Smith v. Cockrill/Opinion of the Court
The State of Kansas was admitted into the Union by act of Congress on the 29th January, 1861, the fourth section of which provided, 'that from and after the admission of the State of Kansas, as heretofore provided, all the laws of the United States, which are not locally inapplicable, shall have the same force and effect within that State as in other States of the Union: and the said State is hereby constituted a judicial district,' &c. [*]
The act of 1828 provided, 'that the forms of mesne process, except the title, and the forms and modes of proceeding in suits in the courts of the United States, held in those States admitted into the Union since the 29th of September, 1789, in those of common law, shall be the same in each of the said States, respectively, as are now used in the highest court of original and general jurisdiction of the same; in proceedings in equity, according to the principles, rules, and usages, which belong to courts in equity, &c., except so far as may have been otherwise provided for by acts of Congress, subject, however, to such alterations and additions as the courts of the United States shall, in their discretion, deem expedient,' &c.
This act was re-enacted August 1st, 1842. The act of 1828, is one of the acts extended over the State of Kansas, and which is declared 'to have the same force and effect within that State as in other States of the Union.' As it respects that State, it was a virtual re-enactment of it. It had the effect, therefore, to adopt as the forms and modes of proceeding, in suits in the Federal courts at common law, the same as existed at the time, and were used in the highest common law courts of the State; and by the third section of the act of 1828, writs of execution and other final process issued on judgments rendered in courts of the United States, were to be the same as used in the State. #fn-s-s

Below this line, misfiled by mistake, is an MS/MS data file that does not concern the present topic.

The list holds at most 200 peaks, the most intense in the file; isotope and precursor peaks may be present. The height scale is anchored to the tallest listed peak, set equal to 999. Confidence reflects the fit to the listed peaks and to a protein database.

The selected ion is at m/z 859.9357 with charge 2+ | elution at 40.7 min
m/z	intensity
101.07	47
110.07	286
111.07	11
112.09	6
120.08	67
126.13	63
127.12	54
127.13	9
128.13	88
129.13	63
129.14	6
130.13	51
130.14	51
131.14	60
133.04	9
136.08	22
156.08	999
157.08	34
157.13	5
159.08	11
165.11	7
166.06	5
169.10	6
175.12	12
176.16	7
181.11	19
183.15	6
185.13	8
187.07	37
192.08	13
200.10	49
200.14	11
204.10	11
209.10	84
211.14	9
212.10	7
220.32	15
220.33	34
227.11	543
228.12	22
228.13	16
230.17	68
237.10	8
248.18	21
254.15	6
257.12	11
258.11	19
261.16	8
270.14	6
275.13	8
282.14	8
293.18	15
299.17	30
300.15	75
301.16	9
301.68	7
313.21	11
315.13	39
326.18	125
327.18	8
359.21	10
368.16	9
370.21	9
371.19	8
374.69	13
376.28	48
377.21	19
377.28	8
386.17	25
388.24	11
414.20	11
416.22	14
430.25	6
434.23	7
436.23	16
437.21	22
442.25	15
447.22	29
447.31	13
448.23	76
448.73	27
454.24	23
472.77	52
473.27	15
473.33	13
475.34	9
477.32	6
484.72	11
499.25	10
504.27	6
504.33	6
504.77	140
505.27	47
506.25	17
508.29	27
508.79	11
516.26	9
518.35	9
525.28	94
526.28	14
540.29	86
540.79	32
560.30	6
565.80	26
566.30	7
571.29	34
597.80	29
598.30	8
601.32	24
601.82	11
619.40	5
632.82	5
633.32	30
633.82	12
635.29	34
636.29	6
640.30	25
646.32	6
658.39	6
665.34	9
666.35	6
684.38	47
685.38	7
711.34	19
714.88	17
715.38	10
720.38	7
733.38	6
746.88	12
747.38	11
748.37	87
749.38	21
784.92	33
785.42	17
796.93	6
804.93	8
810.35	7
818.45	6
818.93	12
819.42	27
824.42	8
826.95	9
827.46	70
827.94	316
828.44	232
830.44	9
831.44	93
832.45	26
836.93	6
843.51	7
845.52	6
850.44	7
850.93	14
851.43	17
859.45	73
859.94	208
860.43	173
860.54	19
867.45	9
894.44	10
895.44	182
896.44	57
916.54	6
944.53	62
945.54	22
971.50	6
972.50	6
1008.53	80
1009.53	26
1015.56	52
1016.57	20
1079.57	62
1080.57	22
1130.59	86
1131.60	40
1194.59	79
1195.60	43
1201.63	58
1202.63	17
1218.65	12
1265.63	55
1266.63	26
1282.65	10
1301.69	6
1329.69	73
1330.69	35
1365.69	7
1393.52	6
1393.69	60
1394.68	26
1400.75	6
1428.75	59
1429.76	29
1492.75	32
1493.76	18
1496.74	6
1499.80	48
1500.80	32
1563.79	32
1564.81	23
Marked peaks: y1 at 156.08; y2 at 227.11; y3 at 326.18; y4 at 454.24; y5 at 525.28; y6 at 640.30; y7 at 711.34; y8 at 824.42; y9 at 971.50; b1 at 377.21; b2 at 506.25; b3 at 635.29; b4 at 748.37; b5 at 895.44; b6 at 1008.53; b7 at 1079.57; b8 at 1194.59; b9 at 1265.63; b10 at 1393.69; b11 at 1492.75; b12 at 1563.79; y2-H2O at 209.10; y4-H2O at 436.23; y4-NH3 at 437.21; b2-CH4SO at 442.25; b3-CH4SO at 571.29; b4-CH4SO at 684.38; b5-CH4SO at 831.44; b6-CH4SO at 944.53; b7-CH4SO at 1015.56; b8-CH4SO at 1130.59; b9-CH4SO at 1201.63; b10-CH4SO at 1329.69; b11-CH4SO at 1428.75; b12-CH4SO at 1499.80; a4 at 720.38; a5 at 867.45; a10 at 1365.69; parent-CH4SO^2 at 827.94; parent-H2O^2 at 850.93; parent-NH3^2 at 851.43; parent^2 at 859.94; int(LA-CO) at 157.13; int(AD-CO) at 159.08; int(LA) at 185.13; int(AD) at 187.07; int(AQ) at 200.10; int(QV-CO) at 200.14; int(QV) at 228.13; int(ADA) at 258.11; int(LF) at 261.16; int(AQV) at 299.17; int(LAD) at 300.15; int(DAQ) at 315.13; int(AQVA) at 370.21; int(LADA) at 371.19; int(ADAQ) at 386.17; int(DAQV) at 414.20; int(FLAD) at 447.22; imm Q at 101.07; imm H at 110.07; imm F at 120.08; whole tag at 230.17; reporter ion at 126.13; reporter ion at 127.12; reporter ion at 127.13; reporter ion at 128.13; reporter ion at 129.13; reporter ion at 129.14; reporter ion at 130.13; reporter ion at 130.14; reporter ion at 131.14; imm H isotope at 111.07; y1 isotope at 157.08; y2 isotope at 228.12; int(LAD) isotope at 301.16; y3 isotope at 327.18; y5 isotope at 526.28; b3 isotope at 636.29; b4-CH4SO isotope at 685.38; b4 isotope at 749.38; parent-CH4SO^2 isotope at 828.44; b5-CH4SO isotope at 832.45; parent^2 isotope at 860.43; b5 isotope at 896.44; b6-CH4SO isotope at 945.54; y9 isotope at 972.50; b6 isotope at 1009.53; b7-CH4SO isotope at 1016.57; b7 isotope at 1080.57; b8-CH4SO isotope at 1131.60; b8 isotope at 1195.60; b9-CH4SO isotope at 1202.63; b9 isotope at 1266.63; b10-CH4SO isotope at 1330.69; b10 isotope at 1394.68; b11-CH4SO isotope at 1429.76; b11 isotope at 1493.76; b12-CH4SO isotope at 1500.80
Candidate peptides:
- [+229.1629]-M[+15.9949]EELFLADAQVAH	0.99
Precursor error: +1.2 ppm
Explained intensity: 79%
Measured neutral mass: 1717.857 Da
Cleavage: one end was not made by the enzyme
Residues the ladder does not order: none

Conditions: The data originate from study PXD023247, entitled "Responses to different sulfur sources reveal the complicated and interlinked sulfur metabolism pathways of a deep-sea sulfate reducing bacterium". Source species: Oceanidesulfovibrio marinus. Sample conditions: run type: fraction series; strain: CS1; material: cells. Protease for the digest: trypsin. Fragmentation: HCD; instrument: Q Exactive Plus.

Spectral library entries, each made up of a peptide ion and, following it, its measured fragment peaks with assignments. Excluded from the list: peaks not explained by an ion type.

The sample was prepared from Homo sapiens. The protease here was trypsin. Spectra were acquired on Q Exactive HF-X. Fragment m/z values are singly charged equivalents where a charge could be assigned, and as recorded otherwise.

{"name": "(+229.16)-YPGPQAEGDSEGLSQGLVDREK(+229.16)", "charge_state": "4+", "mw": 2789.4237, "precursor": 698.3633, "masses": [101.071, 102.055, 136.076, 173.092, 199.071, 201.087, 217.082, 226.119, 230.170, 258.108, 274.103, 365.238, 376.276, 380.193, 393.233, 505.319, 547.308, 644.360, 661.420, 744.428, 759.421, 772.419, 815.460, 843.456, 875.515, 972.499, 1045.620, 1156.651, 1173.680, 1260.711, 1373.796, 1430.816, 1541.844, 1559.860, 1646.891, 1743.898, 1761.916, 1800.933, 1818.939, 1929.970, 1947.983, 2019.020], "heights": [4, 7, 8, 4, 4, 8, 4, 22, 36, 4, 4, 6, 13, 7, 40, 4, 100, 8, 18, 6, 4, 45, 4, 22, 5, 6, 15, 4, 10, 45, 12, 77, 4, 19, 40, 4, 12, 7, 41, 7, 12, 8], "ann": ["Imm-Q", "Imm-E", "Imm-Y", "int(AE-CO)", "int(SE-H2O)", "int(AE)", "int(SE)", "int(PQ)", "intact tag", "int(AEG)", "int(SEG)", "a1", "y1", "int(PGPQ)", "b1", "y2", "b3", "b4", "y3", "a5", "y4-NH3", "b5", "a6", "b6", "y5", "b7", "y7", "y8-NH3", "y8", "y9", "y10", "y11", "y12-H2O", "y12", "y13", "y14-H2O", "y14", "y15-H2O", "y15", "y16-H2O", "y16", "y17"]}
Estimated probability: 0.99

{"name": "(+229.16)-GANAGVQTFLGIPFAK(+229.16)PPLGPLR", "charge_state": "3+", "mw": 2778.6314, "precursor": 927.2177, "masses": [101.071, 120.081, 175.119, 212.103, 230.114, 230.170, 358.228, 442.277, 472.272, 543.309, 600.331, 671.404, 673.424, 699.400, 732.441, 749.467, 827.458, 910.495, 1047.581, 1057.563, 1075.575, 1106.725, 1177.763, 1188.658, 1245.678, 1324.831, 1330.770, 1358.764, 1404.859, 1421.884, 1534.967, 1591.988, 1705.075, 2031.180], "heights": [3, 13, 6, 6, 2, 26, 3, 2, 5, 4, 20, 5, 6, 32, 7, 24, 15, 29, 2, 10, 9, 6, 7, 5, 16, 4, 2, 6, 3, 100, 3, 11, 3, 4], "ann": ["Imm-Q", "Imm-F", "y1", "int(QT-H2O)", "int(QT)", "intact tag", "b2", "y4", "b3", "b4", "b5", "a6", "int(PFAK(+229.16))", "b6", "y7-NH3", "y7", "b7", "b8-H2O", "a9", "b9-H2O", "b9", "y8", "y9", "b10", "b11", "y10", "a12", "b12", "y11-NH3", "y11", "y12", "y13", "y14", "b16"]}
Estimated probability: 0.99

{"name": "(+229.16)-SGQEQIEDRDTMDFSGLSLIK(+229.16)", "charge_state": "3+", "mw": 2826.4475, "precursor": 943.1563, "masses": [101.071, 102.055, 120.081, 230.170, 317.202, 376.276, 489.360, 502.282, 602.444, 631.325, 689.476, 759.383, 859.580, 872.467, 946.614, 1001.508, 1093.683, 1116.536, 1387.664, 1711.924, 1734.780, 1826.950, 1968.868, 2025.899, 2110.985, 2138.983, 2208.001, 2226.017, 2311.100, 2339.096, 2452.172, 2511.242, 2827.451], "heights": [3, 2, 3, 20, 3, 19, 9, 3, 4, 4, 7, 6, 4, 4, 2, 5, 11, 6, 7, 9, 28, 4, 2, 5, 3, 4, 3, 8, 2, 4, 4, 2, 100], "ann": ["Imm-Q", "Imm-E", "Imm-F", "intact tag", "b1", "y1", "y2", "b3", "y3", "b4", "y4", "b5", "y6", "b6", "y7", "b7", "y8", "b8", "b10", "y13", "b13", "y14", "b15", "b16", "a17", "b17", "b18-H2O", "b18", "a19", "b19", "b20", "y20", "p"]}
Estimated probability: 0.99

In the absence of this provision in the act admitting Kansas into the Union, extending the Federal laws over it, there would be great difficulty in finding any authority in the court to issue the execution, or in the marshal to execute it, but with it all difficulty disappears. The result, however, is, that the sale by the marshal in not conforming the mode of proceeding in levying the execution, and making the sale, to the State practice, is irregular and void, and the deed to Smith, the defendant, conveyed no title. The civil code of procedure of the Territory requiring the appraisal, and sale at two-thirds of the appraised value, was continued in force at the formation of the State, and, consequently, was the mode of proceeding adopted on the introduction of the process act of 1828-1842, and to which the marshal should have conformed in making the sale.